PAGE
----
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Non-invasive imaging of beta cell mass: a quantitative analysis.

Sweet, Ian R; Cook, Daniel L; Lernmark, Åke LU ; Greenbaum, Carla J and Krohn, Kenneth A (2004) In Diabetes Technology & Therapeutics 6(5). p.652-659
Abstract
BACKGROUND: Currently there are major efforts to develop strategies for the in vivo imaging of pancreatic beta cell mass as a clinical and investigational tool for detecting and tracking the loss of beta cells that underlies the progression of Type I diabetes. However, beta cells constitute only about 1% of pancreatic mass and are distributed throughout the pancreas within tiny islets of Langerhans that are each less than the spatial resolution of non-invasive imaging technologies. METHODS: To estimate the requisite binding characteristics of a candidate beta cell imaging agent, calculations of the beta cell contribution to a positron emission tomography signal were made using simple equations. These were based on the relative population... (More)
BACKGROUND: Currently there are major efforts to develop strategies for the in vivo imaging of pancreatic beta cell mass as a clinical and investigational tool for detecting and tracking the loss of beta cells that underlies the progression of Type I diabetes. However, beta cells constitute only about 1% of pancreatic mass and are distributed throughout the pancreas within tiny islets of Langerhans that are each less than the spatial resolution of non-invasive imaging technologies. METHODS: To estimate the requisite binding characteristics of a candidate beta cell imaging agent, calculations of the beta cell contribution to a positron emission tomography signal were made using simple equations. These were based on the relative population of beta cells and non-beta cells within the pancreas and surrounding tissue and an equation describing equilibrium ligand binding. RESULTS: The calculations show that two criteria must be met: (1) The low-volume fraction of beta cells within the exocrine pancreas (about 1:100) requires that beta cells retain labeled imaging agents at least 1,000-fold more strongly than exocrine cells. (2) Agents that label cell surface receptors, even if beta cell-specific, must do so at a high enough level so that the imaging signal arising from unbound label retained in extracellular spaces must not overwhelm signals from labeled beta cells. CONCLUSIONS: The limits developed here can serve as criteria for identifying candidate imaging agents for the in vivo imaging of beta cell mass, thereby avoiding expensive preclinical development using compounds that have no chance of success. (Less)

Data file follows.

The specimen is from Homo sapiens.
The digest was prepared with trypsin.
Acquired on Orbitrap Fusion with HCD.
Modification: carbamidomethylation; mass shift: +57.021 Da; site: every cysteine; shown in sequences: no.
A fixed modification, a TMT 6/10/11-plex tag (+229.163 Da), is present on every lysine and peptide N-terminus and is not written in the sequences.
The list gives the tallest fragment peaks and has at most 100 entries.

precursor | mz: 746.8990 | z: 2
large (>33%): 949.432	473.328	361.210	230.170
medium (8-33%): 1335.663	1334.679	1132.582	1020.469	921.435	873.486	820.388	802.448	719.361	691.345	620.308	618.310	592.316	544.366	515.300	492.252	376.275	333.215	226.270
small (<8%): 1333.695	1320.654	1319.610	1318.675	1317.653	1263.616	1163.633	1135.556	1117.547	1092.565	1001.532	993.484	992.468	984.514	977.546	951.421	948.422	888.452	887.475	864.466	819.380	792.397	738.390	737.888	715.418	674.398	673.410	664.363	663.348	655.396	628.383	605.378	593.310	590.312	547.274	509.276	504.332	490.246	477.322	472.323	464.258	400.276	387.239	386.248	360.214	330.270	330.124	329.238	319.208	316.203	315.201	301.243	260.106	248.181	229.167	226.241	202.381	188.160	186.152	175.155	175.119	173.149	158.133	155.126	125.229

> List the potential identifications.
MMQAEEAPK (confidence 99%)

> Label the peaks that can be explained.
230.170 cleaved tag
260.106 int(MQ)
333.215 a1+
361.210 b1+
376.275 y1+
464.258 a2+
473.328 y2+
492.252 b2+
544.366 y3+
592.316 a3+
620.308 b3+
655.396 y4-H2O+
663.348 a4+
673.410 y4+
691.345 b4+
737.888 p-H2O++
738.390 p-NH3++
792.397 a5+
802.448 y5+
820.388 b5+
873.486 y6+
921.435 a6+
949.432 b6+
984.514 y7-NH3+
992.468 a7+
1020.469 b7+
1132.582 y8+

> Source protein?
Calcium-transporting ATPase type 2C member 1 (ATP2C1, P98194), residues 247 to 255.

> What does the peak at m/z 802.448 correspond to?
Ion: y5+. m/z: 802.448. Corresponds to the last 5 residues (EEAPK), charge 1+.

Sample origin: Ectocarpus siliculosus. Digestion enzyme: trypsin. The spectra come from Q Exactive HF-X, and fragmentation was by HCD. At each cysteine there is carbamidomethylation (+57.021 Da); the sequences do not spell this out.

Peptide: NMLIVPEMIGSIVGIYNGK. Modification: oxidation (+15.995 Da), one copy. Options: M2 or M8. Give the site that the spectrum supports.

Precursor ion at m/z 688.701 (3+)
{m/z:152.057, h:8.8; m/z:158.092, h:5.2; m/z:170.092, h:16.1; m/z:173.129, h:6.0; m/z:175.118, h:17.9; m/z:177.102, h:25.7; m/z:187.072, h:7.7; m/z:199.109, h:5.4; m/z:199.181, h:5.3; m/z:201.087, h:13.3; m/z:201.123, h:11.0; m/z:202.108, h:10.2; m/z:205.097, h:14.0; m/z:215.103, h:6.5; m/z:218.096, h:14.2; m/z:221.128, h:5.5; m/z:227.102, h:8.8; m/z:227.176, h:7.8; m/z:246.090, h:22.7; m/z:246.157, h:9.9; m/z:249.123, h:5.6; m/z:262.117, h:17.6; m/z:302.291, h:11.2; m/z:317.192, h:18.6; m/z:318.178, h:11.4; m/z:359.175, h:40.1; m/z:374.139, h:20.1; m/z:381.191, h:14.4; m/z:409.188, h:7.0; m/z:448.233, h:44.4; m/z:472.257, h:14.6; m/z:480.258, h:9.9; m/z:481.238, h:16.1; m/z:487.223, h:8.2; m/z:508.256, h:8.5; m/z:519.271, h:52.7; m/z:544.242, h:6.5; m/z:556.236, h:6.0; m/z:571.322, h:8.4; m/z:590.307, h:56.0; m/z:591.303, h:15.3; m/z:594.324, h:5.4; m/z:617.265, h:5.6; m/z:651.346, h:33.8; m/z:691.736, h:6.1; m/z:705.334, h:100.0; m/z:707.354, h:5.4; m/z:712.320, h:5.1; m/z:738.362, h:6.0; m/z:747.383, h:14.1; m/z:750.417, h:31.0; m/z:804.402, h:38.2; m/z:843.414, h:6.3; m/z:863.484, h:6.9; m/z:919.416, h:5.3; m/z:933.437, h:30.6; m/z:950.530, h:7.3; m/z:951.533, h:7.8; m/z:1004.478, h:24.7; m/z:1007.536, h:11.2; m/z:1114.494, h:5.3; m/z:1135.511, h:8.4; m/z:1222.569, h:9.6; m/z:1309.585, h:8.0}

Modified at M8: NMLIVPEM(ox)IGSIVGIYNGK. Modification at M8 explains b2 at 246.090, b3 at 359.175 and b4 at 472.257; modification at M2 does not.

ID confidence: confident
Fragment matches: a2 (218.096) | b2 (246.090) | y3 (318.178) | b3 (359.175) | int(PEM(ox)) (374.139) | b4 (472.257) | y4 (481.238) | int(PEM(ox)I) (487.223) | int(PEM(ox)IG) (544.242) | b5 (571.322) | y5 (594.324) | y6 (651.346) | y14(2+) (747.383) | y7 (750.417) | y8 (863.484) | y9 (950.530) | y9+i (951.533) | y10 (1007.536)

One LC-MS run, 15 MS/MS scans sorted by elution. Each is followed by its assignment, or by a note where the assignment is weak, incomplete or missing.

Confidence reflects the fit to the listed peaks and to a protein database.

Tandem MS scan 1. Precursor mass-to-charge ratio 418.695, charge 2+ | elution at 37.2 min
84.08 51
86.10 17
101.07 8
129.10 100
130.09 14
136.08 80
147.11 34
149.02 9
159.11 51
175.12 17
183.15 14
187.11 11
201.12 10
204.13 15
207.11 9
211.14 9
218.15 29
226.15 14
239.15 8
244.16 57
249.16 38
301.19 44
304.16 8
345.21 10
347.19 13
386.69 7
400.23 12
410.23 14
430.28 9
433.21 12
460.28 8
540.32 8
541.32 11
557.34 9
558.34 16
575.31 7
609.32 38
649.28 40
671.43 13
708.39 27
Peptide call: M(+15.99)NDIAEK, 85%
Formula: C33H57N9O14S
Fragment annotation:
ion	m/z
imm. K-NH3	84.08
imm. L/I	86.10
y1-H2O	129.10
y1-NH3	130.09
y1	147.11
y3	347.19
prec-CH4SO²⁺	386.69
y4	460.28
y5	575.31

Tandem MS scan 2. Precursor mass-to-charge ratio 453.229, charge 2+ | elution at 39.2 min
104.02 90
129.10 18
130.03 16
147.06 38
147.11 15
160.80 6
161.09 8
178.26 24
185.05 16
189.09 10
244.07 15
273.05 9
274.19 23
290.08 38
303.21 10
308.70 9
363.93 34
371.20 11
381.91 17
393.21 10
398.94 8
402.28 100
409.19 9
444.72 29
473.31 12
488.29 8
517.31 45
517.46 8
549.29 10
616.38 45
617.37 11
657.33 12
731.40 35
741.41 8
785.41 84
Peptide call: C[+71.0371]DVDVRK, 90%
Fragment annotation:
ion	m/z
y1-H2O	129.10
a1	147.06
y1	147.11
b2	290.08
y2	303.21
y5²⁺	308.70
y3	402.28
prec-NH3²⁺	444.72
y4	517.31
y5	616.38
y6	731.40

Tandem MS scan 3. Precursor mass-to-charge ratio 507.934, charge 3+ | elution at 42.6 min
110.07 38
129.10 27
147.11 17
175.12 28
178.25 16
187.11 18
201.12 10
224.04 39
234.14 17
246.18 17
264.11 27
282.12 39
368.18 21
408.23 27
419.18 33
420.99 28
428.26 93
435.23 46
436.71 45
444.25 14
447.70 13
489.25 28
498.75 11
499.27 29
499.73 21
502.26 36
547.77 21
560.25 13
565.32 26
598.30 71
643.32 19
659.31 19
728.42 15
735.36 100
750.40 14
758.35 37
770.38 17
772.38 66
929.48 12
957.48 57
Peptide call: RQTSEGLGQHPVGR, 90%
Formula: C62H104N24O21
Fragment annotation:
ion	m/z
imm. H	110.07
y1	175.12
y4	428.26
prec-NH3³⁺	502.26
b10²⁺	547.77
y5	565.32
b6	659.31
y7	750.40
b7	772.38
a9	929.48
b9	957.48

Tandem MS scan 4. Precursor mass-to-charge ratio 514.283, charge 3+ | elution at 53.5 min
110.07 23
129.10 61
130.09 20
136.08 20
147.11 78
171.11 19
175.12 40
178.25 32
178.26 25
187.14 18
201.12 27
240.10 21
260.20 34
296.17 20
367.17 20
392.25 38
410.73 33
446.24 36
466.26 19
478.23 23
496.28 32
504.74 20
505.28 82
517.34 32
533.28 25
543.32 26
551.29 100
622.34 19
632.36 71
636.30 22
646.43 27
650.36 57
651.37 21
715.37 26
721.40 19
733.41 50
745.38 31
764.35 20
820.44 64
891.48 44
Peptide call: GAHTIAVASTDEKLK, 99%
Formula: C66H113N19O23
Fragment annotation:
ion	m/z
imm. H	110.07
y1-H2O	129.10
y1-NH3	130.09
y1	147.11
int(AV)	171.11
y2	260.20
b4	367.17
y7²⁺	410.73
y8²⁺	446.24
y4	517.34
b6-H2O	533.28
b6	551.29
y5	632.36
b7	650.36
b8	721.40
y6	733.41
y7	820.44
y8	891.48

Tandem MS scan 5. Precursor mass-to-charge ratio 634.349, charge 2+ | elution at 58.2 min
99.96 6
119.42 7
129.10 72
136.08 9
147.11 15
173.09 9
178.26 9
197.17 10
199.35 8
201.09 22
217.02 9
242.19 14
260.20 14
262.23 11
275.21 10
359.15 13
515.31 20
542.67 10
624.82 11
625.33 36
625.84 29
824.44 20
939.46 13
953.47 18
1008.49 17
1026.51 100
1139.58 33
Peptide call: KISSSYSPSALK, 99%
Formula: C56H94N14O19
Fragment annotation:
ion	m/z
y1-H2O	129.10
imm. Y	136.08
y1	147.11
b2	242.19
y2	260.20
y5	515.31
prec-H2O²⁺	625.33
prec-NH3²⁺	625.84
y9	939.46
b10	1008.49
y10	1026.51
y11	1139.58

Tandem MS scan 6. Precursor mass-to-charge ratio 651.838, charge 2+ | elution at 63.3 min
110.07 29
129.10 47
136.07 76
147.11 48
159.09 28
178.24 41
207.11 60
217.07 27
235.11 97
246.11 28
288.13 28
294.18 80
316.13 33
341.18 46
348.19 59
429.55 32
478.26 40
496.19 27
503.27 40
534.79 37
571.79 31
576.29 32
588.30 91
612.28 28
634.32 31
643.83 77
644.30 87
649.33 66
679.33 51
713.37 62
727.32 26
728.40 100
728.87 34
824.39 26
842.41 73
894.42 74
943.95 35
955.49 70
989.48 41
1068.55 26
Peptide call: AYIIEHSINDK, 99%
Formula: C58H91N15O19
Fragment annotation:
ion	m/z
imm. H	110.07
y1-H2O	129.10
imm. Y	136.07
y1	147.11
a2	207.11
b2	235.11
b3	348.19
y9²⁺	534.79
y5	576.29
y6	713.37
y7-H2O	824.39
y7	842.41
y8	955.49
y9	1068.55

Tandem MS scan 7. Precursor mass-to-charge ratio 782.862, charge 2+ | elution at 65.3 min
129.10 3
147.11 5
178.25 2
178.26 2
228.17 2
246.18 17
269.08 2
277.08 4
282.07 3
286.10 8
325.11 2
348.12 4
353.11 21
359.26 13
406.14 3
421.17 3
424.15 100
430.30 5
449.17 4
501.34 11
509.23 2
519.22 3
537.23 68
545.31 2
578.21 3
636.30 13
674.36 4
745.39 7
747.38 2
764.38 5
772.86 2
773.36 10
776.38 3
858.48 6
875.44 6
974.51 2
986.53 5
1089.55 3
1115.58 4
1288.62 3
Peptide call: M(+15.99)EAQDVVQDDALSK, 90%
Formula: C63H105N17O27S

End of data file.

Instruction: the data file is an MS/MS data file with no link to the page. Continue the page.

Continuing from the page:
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author
publishing date
type
Contribution to journal
publication status
published
subject
in
Diabetes Technology & Therapeutics
volume
6
issue
5
pages
652 - 659
publisher
Mary Ann Liebert, Inc.
external identifiers
  • scopus:6044234743
ISSN
1520-9156
DOI
10.1089/dia.2004.6.652
language
English
LU publication?
no
id
ad7eb6ce-3519-4eb7-a951-68832f6933bc (old id 1129982)
date added to LUP
2008-06-18 14:42:02
date last changed
2017-12-10 03:51:02
@article{ad7eb6ce-3519-4eb7-a951-68832f6933bc,
  abstract     = {BACKGROUND: Currently there are major efforts to develop strategies for the in vivo imaging of pancreatic beta cell mass as a clinical and investigational tool for detecting and tracking the loss of beta cells that underlies the progression of Type I diabetes. However, beta cells constitute only about 1% of pancreatic mass and are distributed throughout the pancreas within tiny islets of Langerhans that are each less than the spatial resolution of non-invasive imaging technologies. METHODS: To estimate the requisite binding characteristics of a candidate beta cell imaging agent, calculations of the beta cell contribution to a positron emission tomography signal were made using simple equations. These were based on the relative population of beta cells and non-beta cells within the pancreas and surrounding tissue and an equation describing equilibrium ligand binding. RESULTS: The calculations show that two criteria must be met: (1) The low-volume fraction of beta cells within the exocrine pancreas (about 1:100) requires that beta cells retain labeled imaging agents at least 1,000-fold more strongly than exocrine cells. (2) Agents that label cell surface receptors, even if beta cell-specific, must do so at a high enough level so that the imaging signal arising from unbound label retained in extracellular spaces must not overwhelm signals from labeled beta cells. CONCLUSIONS: The limits developed here can serve as criteria for identifying candidate imaging agents for the in vivo imaging of beta cell mass, thereby avoiding expensive preclinical development using compounds that have no chance of success.},
  author       = {Sweet, Ian R and Cook, Daniel L and Lernmark, Åke and Greenbaum, Carla J and Krohn, Kenneth A},
  issn         = {1520-9156},
  language     = {eng},
  number       = {5},
  pages        = {652--659},
  publisher    = {Mary Ann Liebert, Inc.},
  series       = {Diabetes Technology & Therapeutics},
  title        = {Non-invasive imaging of beta cell mass: a quantitative analysis.},
  url          = {http://dx.doi.org/10.1089/dia.2004.6.652},
  volume       = {6},
  year         = {2004},
}